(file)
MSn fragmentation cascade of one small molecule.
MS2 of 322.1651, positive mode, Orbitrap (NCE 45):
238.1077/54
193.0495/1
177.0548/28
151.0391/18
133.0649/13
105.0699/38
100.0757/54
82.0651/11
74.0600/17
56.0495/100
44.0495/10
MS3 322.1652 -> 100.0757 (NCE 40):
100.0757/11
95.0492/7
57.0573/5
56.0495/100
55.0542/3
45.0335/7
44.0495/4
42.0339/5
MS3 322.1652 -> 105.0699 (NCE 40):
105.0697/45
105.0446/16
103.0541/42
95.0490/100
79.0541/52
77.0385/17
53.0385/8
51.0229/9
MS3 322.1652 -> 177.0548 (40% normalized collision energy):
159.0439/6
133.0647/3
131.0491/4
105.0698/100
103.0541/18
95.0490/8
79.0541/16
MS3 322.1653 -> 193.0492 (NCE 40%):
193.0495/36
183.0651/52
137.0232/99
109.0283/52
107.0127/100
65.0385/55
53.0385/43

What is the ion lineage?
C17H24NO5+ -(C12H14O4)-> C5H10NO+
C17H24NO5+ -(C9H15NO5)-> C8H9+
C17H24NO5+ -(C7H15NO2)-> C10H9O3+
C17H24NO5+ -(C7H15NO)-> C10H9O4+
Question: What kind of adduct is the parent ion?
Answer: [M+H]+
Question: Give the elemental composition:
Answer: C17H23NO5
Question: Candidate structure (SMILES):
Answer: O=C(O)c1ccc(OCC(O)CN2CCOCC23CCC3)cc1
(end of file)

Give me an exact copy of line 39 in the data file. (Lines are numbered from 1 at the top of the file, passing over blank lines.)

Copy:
79.0541/16